Recently, I’ve been obsessed with the idea of meritocracy. For most of my life, I was a firm meritocrat and firmly believed that if you worked hard, you’d get where you wanted to go. Now, I know that’s only partially true, but this book took a completely different angle than the other books I’ve read. Markovits is a Yale Law professor, and this is the first time I’ve seen someone explain how even the elite are being affected by what he calls “the meritocracy trap”. This book went a little over my head in certain sections, but it’s a great read for anyone who wants to work towards better solutions of equality in this capitalist-driven sodicety we live in.

Similar books:

Deaths of Despair and the Future of Capitalism by Anne Case & Angus Deaton

Lost Connections: Why You’re Depressed and How to Find Hope by Johann Hari

The Tyranny of Merit: What’s Become of the Common Good? by Michael Sandel

Strangers in Their Own Land: Anger and Mourning on the American Right by Arlie Russell Hochschild

As a liberal who is also intrigued by human behavior and how we think, I think it’s important to understand the thought processes of the right. After having this book referenced in multiple other books, I decided to check it out, and I was severely disappointed. In my opinion, it’s extremely overrated. I figured it’d be great for me since Hochschild is a social psychologist, but it wasn’t. The book barely touches on any psychological theories and it’s in no way a book backed with significant data.

If you like good storytelling and want to read about a liberal social psychologist from Berkely who moved to Louisiana to interview Tea Party members, this book might be great for you. I did learn a lot about how awful the local government treats Louisiana residents, and I’m shocked at how the locals she spoke to still support their government. But again, this is a very microscopic view of the right, and there’s probably less than a dozen people she “analyzed”. I think there are far better books if you’re trying to understand the other side as a whole.

Similar (better) books:

The Righteous Mind: Why Good People Are Divided by Politics and Religion by Jonathan Haidt

Moral Tribes: Emotion, Reason, and the Gap Between Us and Them by Joshua Greene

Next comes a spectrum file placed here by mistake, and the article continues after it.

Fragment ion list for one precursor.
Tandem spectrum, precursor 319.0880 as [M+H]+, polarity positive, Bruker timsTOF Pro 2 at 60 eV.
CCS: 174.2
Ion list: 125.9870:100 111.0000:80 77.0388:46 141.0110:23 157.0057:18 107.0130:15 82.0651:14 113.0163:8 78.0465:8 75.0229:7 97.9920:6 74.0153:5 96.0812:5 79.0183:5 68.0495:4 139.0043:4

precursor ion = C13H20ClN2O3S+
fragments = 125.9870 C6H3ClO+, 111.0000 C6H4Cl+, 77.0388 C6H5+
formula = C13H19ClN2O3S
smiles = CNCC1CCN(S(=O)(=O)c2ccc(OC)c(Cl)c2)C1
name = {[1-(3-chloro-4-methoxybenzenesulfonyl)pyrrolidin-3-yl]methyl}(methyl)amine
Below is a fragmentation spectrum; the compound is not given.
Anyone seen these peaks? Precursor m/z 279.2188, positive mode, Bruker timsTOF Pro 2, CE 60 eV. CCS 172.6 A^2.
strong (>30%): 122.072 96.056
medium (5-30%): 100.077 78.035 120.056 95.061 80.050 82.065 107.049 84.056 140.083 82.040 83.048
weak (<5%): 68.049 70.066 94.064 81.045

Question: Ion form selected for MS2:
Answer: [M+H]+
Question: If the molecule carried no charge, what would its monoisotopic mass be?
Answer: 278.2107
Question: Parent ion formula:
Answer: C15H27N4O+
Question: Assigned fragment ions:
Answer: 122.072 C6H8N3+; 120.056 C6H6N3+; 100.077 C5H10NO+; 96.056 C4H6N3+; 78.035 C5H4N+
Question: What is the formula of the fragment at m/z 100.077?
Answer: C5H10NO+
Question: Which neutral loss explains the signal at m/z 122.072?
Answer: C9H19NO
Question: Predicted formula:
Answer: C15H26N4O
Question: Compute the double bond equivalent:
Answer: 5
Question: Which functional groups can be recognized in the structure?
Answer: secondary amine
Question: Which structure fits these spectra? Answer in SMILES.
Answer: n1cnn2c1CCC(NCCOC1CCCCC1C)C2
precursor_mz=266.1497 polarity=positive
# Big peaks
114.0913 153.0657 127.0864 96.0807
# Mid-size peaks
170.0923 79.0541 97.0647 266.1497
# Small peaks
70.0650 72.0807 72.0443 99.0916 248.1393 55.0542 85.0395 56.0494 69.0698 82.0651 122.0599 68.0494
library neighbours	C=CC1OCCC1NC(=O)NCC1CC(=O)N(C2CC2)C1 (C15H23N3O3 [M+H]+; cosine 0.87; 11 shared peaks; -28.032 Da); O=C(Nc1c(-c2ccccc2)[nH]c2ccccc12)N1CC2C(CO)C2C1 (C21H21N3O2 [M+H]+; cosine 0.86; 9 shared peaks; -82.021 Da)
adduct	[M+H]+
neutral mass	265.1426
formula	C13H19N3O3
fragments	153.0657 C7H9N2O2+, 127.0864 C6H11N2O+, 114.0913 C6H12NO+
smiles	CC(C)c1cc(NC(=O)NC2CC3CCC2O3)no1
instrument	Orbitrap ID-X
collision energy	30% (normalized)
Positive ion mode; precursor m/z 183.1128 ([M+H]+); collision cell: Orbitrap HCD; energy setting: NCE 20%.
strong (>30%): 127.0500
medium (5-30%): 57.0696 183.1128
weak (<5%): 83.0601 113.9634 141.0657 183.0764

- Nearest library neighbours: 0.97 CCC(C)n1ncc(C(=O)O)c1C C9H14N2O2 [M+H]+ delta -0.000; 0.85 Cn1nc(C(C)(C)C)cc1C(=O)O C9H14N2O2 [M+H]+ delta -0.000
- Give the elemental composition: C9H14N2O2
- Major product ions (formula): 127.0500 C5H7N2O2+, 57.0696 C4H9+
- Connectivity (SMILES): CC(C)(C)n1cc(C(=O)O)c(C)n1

The Republican Brain: The Science of Why They Deny Science- and Reality by Chris Mooney

A Little History of Philosophy by Nigel Warburton

Personally, I feel that philosophy is the most important subject out there, and that’s why I always try to have a philosophy book in rotation. There are so many great philosophers throughout history that help us think from different angles, and I love books like this one that summarize the ideas of many philosophers. If I’m being honest, some of the books get a little too complex for my liking, but this one was perfection. If you’re looking for a simple book going through the history of some of the most important philosophers, I highly recommend this one.

Similar books:

The Socrates Express: In Search of Life Lessons from Dead Philosophers by Eric Weiner

How to Live a Good Life: A Guide to Choosing Your Personal Philosophy by Massimo Pigliucci, Skye Cleary, and Daniel Kaufman

Would You Kill the Fat Man?: The Trolley Problem and What Your Answer Tells Us about Right and Wrong by David Edmonds

Risk Savvy: How to Make Good Decisions by Gerd Gigerenzer

Every choice we make is about risk management, and we struggle with decisions because we often don’t know how to assess risk. Recently, as a creator, I’ve been trying to balance my time and wondering where my efforts should be focused, so I decided I wanted to learn more about risk, and the work of Gerd Gigerenzer has been referenced in a ton of other books I read, so I finally checked it out, and it was definitely worth the read.

Typically, with books like this, they get too economical for me, but Gerd does an amazing job using real-life situations. I think the most eye-opening information in this book is that many doctors and healthcare professionals are not properly trained in analyzing statistics and knowing what the risks are. Knowing how to manage risk can help us make better decisions about our health, but also in other areas of our life. Should we take that new job or stay put? Should we spend our time here or there? This book will definitely help you in all areas of your life when it comes to being risk savvy.